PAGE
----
It's never been a better time to be a writer. Hold on buckaroos — I can almost hear your protests and long-held-in sobs. Now it's true that a handful of ginormous conglomerates have swallowed up many American publishing companies. In fact, five publishing conglomerates control about 80% of book sales. This means traditional channels are shrinking, few mom and pop shops exist any more, and gentlemen editors are as outdated as fins on cars. And lots of shakedowns and even more downsizing have happened in the face of our current recession. Thus, it's not easy to break into publishing. In fact, industry insiders wonder if edgy, experimental writers like Annie Proulx or Jack Kerouac would have problems breaking into print in today's corporate culture. But wouldn't the world be a dimmer, duller place without The Shipping News, Brokeback Mountain, and On the Road?
Perhaps instead of worrying about how the old publishing model is disappearing, accept that the book business is evolving and there are many more ways to deliver stories and content to readers: e-books, digital books, web books, podcasts, print on demand, iPhone apps, and cell phone novels.
It's a great time to be a writer because of all the resources available to make you a better writer and a collective interest in stories and storytellers. No matter how much the world changes, people everywhere are ready to sink into a soft pillow or airplane seat and whisper to the story gods, "Take me somewhere that I've never been before."
But on to the subject of this blog post: I receive a lot of emails from writers soliciting advice and inquiring about what they should read to make them better writers. So here's list for a writer's bookshelf, although I'm not keen on creating lists because as soon as I post this, doubtless I'll remember 10 more books I wish I'd mentioned. But you should buy these and copies for your writer friends.
- The Synonym Finder by J. I. Rodale. Every writer needs this book. There are no exceptions.
- Edit Yourself: A Manual for Everyone Who Works with Words by Bruce Ross Larson. Larson is so practical it hurts.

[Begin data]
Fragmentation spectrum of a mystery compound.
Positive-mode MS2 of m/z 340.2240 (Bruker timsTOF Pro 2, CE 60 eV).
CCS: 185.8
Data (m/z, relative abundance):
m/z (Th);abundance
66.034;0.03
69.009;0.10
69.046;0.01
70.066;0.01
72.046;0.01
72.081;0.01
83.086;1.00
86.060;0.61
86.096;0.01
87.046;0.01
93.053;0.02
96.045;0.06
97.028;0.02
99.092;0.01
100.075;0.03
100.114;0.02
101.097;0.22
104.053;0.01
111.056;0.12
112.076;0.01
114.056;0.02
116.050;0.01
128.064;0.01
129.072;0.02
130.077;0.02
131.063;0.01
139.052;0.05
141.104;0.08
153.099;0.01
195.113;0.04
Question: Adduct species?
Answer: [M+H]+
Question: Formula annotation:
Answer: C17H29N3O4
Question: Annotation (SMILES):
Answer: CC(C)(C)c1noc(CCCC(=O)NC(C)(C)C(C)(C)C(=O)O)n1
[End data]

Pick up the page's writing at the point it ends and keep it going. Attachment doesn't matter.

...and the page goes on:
- Sin and Syntax by Constance Hale. Hale's love of language rings through on every page and she breaks down the parts of grammar in easy-to-digest bits.
- Grammatically Correct: An Essential Guide to Punctuation, Style, Usage, and More by Ann Stillman. Every time my memory fails me, Stillman never does.
- Bird by Bird: Some Instructions on Writing and Life by Anne Lamott. The irrepressible Lamott explains how to take writing seriously without taking yourself too seriously.
- Word Painting: A Guide to Writing More Descriptively by Rebecca McClanahan. Fabulous, crystalline examples and in-depth explanations. A classic.
- Story: Substance, Structure, Style and the Principles of Screenwriting by Robert McKee. His writing style is a bit dense, but he's such an expert on screenwriting he makes me feel like a weenie. Fiction writers need to read him, too — learning the three-act structure is a must.
- On Writing by Stephen King. The real deal.
- Reading Like a Writer by Francine Prose. Because this is what you need to do — read like a writer.
- On Writing Well by William Zinsser. I learned so much from this man that it would take way too much space to explain.
- Spunk and Bite: A Writer's Guide to Bold, Contemporary Style and anything else written by Arthur Plotnik. He's a freaking genius-god in the writing world.